Quantum Processing by Microtubules and Neurocognition

It is tantalizing to pursue the idea of subneuronal information processing since information processing at the level of microtubules within each neuron would provide an enormous increase in the brain's computing power. The currently accepted scientific model suggests that consciousness arises as a result of computational complexity among the approximately 1011 neurons in the brain. There are on the order of 104 synapses per large neuron, which switch their states at a rate of some 103 switches per second, so that we arrive at a number of 1018 operations per second in the brain on average. While this is a truly huge number, it may pale by comparison with the yield given by the brain if neuronal microtubules were actively involved in computational processes. Consider that at the cytoskeletal level there are roughly 107 microtubule-tubulin dimers in each neuron that can switch their conformational states on the order of nanoseconds resulting in on the order of 1016

operations per second per neuron or 1027 operations per second in an entire brain instead of 1018 operations per second estimated for the coarse-grained approach where neurons are taken as the smallest computational units. Moreover, if each tubulin dimer does function as a qubit and not a classical bit processor, then the computational power becomes almost unimaginably vast. It has been claimed that as few as 300 qubits have the same computational power as a hypothetical classical computer comprised of as many processing units as there are particles in the universe.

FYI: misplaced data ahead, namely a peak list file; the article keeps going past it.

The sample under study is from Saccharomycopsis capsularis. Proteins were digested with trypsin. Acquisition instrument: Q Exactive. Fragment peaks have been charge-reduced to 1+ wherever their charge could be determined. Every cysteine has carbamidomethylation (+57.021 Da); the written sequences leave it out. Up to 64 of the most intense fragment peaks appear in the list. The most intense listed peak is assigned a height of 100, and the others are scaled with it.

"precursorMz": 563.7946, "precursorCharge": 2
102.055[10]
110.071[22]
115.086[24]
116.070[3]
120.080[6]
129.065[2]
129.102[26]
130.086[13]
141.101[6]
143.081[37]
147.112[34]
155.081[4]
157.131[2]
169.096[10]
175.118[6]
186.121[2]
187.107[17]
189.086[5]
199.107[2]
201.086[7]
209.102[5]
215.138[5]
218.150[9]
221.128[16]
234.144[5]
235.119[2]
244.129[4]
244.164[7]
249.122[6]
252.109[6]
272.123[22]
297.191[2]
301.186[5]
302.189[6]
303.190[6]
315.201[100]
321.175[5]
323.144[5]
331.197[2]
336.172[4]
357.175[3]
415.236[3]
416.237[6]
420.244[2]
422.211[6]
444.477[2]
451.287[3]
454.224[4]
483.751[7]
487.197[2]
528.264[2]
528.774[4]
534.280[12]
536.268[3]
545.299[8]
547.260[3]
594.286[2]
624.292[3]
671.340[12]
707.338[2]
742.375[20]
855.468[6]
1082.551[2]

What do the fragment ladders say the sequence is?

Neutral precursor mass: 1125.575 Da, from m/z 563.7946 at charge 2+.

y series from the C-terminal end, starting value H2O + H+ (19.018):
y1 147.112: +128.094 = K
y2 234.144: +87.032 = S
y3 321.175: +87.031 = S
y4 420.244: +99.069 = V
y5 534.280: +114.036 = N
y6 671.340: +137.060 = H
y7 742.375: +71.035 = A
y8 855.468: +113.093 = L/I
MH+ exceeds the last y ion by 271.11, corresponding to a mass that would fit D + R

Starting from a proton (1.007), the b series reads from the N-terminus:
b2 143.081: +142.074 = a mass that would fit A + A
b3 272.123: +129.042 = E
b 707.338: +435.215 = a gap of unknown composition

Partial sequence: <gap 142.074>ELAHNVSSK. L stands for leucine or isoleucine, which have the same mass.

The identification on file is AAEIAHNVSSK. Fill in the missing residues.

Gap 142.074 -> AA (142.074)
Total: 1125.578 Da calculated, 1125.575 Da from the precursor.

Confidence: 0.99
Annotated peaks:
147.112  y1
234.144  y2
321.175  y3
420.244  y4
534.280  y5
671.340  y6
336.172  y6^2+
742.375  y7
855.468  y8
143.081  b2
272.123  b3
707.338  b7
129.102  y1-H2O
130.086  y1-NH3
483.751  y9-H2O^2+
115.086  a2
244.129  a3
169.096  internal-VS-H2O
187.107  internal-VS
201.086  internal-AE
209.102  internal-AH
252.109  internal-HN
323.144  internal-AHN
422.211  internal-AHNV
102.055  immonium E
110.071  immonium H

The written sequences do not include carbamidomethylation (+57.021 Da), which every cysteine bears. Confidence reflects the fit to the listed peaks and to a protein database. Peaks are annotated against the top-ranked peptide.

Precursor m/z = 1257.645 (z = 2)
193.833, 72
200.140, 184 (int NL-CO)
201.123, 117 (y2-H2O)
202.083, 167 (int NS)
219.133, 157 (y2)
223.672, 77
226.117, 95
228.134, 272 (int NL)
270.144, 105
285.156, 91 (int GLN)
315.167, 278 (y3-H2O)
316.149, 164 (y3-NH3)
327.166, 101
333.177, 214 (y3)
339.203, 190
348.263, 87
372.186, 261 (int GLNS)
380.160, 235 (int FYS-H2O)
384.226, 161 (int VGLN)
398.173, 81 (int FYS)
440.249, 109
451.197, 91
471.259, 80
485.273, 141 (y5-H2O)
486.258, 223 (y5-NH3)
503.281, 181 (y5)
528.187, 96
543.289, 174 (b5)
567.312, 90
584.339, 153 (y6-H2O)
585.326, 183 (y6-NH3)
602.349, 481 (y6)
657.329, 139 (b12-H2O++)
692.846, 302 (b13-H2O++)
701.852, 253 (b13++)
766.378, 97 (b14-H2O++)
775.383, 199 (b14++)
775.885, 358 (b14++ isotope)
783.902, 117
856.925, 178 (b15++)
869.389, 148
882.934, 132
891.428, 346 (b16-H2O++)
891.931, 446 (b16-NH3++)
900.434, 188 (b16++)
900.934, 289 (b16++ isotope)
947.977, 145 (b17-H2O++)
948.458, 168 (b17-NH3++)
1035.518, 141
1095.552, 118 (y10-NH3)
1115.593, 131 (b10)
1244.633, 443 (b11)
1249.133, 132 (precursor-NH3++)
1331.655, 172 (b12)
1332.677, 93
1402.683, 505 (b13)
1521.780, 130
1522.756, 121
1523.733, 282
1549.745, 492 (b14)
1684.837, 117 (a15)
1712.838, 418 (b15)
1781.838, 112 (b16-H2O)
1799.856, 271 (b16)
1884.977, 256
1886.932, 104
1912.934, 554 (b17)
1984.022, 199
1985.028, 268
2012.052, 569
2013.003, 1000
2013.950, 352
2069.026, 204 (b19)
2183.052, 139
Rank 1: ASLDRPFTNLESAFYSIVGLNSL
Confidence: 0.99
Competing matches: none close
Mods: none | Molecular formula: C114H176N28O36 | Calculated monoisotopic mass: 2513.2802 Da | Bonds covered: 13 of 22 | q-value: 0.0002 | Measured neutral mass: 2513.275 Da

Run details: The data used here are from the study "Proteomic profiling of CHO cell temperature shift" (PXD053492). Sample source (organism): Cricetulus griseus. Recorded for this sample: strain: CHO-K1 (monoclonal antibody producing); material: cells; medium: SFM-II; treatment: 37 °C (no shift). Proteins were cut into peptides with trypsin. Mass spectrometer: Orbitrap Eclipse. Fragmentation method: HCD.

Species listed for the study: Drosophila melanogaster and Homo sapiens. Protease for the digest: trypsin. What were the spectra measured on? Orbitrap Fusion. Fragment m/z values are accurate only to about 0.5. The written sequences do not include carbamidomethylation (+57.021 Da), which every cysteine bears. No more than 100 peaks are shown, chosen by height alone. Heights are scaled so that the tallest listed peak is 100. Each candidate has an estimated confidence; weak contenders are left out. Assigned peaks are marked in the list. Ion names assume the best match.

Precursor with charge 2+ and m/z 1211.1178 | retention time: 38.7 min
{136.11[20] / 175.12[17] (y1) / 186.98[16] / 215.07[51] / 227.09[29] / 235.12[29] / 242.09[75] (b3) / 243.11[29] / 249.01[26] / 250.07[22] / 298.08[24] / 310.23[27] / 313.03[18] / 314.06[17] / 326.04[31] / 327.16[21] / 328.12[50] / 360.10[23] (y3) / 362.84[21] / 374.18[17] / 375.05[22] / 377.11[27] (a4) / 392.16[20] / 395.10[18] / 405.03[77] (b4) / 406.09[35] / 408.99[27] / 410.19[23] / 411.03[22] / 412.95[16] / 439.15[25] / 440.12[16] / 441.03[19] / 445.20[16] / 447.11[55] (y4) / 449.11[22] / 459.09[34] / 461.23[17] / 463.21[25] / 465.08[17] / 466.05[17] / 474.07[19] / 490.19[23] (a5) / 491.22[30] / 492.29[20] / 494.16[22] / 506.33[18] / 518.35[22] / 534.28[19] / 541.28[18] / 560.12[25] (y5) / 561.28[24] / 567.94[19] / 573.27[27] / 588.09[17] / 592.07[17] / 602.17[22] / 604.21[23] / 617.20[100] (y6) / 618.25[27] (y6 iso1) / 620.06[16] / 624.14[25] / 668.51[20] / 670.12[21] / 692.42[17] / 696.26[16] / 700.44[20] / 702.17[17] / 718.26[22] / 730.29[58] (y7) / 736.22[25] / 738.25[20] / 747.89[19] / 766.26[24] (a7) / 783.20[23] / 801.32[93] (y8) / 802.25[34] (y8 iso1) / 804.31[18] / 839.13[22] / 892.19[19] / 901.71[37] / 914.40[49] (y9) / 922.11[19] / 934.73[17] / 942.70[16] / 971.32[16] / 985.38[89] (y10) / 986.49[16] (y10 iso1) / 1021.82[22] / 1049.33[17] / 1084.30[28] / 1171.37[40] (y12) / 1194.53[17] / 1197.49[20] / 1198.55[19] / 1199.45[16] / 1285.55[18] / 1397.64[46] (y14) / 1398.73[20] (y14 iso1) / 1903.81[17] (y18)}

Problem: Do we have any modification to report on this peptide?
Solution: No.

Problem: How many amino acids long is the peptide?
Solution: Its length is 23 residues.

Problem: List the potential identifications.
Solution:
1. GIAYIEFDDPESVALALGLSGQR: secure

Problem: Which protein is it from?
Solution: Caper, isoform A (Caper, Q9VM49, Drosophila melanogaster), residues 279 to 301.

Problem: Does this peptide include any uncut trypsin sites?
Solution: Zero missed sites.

Classical flow of information along the microtubule length putatively links tubulin qubits together. Indeed, some experimental evidence shows that mi-crotubules do propagate signals in cells, as will be discussed in this book. Moreover, several types of interactions between microtubules and membrane activities are clearly recognized. That computations are carried out by micro-tubule subunits may imply that one of the brain's fundamental units of information is tubulin's protein conformational state. Other processes involved in the functioning of the brain, such as ion channels opening and closing, enzymes catalyzing, motor proteins moving cargo inside cells, and the propagation of ionic waves along filaments, may be inextricably linked to, or even determined by, tubulin's conformational changes, as will be detailed later in this chapter and in various other chapters of this volume. Tubulin consumes a large amount of chemical and thermal energy in the process of microtubule assembly, and is only marginally stable. Consequently, tubulin's conformation must strike a balance in response to delicate countervailing forces. The nature of tubulin and of these complex and opposing forces may confer a functional advantage and lie at the core of microtubules being able to carry out computations by component units.